Ms. Catherine Bertini’s recent report on the humanitarian situation in the occupied territories and the latest socio-economic report by the Office of the United Nations Special Coordinator in the Occupied Terroritories paint a truly grim picture. The Palestinian economy has, according to Ms. Bertini, by and large collapsed. Most of the Palestinian population is now living at levels of severe poverty, with increasing malnutrition and serious interruptions in children’s education.

The international community also has a responsibility to act to redress the situation, and Ireland looks forward to the detailed plan that United Nations agencies will submit to the ministerial-level meeting of the Ad Hoc Liaison Committee in December. Above all, however, Israel itself has a clear responsibility to address immediately, in a manner consistent with its security, the effects of its closures and curfews. The impact of Israeli measures has had severe consequences for the daily lives of Palestinians. And this is no small point. Hope abandoned is no basis for a lasting peace. And the presence of hope is surely an indispensable basis for building the peace that both peoples want and deserve.

Israel also has a responsibility to halt the process of settlement expansion and consolidation, which undermines hope among Palestinians that Israel will ever agree to a sovereign Palestine.

Grievance, bitterness, insecurity, victimhood, manifest injustice: these are the great enemies of achieving peace in the Middle East. Israel wants and deserves the security and peace its people need. Palestinians want and deserve a sense of hope, a sense of belonging and a home that is fully theirs and that will allow Palestine and its people an honourable place in the world.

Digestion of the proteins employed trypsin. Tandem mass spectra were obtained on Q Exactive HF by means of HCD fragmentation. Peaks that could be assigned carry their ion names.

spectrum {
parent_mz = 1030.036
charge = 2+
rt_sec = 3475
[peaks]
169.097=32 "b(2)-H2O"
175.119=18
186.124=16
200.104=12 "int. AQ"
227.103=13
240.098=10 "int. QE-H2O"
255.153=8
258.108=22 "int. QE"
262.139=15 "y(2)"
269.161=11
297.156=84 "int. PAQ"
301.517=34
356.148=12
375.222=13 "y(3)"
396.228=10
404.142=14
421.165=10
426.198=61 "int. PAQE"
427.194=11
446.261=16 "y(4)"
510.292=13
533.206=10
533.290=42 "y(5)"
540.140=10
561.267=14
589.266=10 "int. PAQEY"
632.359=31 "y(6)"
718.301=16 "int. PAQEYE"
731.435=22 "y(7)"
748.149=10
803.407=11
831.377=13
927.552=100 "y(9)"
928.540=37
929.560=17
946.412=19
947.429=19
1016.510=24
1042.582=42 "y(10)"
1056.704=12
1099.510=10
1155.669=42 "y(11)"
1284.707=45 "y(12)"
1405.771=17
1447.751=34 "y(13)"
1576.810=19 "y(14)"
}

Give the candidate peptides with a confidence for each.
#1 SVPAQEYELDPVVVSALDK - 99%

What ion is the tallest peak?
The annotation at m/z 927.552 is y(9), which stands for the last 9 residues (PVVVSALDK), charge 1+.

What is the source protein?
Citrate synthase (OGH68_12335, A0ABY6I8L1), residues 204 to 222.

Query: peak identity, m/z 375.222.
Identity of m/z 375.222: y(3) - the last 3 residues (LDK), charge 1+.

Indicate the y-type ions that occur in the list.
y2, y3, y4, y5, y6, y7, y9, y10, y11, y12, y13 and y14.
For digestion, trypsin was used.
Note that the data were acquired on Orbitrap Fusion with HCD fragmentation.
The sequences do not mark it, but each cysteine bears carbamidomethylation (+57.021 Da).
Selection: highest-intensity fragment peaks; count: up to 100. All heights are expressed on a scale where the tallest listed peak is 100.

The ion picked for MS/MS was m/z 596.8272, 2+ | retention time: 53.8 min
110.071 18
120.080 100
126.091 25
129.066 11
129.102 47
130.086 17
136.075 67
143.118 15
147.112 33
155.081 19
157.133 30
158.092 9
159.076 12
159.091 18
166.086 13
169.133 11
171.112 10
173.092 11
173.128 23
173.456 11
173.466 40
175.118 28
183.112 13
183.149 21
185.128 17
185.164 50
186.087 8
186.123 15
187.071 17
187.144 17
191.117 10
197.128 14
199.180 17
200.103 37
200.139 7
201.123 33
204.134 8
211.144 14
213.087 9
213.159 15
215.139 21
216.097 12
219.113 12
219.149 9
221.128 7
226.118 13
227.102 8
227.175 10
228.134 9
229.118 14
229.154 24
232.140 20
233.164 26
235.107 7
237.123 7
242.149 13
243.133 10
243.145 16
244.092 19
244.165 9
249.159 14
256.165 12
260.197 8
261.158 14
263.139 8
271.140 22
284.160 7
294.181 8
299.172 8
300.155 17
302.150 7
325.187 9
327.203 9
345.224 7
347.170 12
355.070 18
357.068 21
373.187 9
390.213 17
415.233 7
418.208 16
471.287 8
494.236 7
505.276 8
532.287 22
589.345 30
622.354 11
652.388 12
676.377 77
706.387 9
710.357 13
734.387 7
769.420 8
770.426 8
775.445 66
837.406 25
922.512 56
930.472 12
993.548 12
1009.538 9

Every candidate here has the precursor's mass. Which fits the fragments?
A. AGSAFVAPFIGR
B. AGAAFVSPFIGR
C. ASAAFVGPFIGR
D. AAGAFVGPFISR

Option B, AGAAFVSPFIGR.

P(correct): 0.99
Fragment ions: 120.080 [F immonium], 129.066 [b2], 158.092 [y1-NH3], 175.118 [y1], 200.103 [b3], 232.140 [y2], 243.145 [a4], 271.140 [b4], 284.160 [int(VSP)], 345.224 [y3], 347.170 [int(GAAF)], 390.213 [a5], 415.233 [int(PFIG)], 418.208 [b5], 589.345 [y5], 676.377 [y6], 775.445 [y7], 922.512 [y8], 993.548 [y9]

And we here in the Security Council must meet our responsibility in helping to achieve these goals.

Mr. Belinga-Eboutou (Cameroon) (spoke in French) : First, Mr. President, I would like to thank you sincerely for agreeing to the Arab Group’s request for this public meeting because of the renewed violence in the Middle East and the extremely grave situation in Ramallah. The delegation of Cameroon is deeply concerned. We would like to reaffirm the need to respect the physical integrity and the political survival of Palestinian institutions. Two sides are needed to build peace and to have dialogue.

Three days ago, I unambiguously condemned the escalation of violence and the recent attacks in the Middle East. Today, given the tragic and terrifying increase in bloodshed, there is a serious danger that we and our peoples will be overwhelmed by despair. It seems that the chance for peace is yet again drifting further and further away and that the region may yet again be caught up in madness and confrontation. Despite all this, however, we have to hope, for, as the Secretary-General just said, we need hope. His words sound even more tragic today.